ALBA has been in existence for only four years, and yet it has already recorded a number of successes. Since 2004, Venezuela has been exchanging oil for the services of 30,000 Cuban doctors and teachers. Under this deal, Cuba has received 1 billion dollars worth of subsidized oil a year, which has allowed Cuba to improve its economy. For Venezuela, this deal has allowed it to staff the thousands of new clinics and schools that it has built. This has seen Venezuela eradicating illiteracy and providing free healthcare to millions of people.
Cuba and Venezuela have also used ALBA’s umbrella to create 5 major agricultural projects that are producing soy beans, rice, poultry, and dairy products. The goal behind these projects is to guarantee food security in both Cuba and Venezuela. In fact, Venezuela has used these projects to provide free or subsidized food to millions of people. Venezuela has also supplied Cuba with buses to improve its public transport system, assisted Cuba with the construction of a massive aqueduct to improve its water supply, and has helped Cuba revamp its main oil refinery.
Through ALBA, Venezuela and Cuba have also aided Bolivia. In 2006, the US stopped buying soy beans from Bolivia. To save Bolivia’s soy industry, Cuba and Venezuela began importing soy beans from Bolivia under ALBA. Cuba has also been assisting Bolivia in expanding its public schools and hospitals. Cuba and Venezuela have moreover helped Bolivia upgrade its gas sector so that it can become self-sufficient in terms of its gas-derived energy needs.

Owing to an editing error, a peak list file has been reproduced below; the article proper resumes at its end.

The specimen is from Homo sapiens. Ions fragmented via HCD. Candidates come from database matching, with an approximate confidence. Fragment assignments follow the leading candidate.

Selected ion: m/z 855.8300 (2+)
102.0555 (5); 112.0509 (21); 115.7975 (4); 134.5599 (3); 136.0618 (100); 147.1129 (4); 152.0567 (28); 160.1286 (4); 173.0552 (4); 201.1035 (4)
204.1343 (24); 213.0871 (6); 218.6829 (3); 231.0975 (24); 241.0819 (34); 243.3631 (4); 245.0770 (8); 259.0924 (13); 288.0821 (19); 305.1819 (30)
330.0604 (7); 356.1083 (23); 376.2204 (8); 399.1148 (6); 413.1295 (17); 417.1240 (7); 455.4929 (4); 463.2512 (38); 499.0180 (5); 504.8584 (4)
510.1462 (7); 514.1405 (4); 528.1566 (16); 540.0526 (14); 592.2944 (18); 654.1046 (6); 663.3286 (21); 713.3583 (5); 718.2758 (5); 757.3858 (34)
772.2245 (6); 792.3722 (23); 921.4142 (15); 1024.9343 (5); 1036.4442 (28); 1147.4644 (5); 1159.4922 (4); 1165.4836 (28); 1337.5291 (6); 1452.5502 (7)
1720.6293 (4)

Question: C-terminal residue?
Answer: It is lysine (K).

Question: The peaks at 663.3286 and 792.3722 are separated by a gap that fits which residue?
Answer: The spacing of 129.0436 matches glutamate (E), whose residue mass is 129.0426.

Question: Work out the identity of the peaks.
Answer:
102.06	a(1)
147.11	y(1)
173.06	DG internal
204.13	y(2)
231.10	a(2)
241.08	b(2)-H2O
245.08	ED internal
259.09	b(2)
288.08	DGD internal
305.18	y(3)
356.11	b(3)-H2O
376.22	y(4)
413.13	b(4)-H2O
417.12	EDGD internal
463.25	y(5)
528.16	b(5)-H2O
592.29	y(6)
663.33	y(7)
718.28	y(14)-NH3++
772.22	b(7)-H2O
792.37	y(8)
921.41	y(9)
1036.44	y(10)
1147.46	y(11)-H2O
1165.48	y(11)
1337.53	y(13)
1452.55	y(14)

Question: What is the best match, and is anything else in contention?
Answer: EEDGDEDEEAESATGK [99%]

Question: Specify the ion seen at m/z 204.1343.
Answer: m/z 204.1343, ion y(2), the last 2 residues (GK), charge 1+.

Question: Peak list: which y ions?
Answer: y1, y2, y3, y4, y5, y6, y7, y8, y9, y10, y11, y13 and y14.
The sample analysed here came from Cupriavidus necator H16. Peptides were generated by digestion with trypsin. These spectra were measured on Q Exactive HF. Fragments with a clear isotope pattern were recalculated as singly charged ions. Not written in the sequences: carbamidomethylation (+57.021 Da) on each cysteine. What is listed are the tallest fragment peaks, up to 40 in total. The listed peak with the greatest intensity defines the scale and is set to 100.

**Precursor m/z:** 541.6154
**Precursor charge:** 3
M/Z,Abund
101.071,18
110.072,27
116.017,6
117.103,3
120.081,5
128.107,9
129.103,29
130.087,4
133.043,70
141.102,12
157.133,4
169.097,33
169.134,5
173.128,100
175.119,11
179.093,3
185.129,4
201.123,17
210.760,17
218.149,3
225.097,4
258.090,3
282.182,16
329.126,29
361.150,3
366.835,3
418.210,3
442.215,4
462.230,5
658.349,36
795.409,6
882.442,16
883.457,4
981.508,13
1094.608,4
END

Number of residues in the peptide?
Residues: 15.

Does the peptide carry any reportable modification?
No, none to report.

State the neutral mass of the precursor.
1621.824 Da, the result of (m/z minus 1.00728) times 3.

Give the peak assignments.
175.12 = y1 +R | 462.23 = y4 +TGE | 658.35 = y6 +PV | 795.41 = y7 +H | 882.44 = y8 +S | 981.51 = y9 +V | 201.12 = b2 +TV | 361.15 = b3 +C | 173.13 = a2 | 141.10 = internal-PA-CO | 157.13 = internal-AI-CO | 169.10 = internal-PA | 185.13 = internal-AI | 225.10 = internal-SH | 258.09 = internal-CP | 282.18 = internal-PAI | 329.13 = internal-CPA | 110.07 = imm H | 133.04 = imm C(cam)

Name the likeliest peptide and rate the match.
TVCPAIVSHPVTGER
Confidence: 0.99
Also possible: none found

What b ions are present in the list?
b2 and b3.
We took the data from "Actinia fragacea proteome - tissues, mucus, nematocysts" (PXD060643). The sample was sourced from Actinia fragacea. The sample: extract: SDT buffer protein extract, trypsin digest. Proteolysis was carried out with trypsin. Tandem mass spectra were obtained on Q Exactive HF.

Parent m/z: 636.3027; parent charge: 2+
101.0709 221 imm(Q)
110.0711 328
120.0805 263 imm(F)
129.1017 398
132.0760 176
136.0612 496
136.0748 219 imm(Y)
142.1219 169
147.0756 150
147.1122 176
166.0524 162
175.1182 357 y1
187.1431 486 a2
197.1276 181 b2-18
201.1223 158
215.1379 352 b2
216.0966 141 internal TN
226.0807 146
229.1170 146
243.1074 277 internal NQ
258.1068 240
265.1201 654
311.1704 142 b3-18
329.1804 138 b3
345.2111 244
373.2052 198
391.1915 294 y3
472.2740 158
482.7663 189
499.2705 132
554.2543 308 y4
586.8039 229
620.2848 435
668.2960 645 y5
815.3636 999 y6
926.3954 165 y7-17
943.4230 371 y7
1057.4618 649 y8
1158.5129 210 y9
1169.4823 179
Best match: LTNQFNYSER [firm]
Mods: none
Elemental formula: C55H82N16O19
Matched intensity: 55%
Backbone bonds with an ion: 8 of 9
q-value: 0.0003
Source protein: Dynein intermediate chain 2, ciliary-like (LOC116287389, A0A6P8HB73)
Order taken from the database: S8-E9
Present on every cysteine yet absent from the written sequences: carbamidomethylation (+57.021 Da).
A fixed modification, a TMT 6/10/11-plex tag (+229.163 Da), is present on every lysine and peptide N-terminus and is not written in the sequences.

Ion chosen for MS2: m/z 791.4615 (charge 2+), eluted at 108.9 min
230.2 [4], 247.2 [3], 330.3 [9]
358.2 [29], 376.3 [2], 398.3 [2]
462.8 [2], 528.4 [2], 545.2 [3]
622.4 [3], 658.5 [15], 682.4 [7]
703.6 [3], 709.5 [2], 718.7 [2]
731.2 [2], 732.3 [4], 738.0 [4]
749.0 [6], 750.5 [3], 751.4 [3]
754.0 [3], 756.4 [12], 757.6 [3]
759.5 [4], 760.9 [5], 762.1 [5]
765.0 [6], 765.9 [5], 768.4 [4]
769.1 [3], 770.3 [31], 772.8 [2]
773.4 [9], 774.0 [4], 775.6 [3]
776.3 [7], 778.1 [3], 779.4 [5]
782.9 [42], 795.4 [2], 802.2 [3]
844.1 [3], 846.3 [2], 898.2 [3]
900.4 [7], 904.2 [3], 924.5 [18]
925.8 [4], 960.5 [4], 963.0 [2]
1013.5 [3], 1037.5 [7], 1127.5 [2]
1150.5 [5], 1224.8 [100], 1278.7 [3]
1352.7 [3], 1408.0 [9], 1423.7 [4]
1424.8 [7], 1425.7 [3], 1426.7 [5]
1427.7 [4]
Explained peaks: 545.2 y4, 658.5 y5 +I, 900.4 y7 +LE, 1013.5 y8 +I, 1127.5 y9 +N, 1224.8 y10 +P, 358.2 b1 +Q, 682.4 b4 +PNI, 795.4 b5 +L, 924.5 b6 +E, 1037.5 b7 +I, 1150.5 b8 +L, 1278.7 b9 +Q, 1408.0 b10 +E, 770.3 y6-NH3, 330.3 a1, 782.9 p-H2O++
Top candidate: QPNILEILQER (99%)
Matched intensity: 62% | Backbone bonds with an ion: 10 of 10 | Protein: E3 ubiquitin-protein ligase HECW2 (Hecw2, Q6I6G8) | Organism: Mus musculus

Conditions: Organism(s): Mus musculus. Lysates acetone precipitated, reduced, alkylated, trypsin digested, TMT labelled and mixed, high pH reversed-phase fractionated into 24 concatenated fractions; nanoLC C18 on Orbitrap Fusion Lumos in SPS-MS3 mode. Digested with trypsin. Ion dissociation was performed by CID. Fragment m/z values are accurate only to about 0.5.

Venezuela and Nicaragua have also implemented agreements of mutual assistance around social programs through ALBA. One of the biggest projects under this initiative involves Venezuela helping Nicaragua build eight centers that are aimed at providing housing and education to the country’s 47,000 street children.5
Under ALBA, Venezuela supplies oil to St. Kitts, Haiti, and the Dominican Republic at discounted prices. These countries can pay off their oil bills to Venezuela in agricultural products, such as bananas or sugar. Added to this, an ALBA fund has been established by Venezuela for them. Money from this fund is used to improve public schools, healthcare, and other social services.
One of the major successes of ALBA has been the creation of alternative media. Through ALBA, a TV channel, Telesur, was launched in 2006 to service the entire Latin American region. Telesur provides news programs that are a counterweight to the neo-liberal media. A number of ALBA cultural houses, which promote indigenous and black heritages, have also been created in the member states. Through this, a Latin American identity based on solidarity and the indigenous past is being promoted to counter the growing influence of American culture and its individualistic values.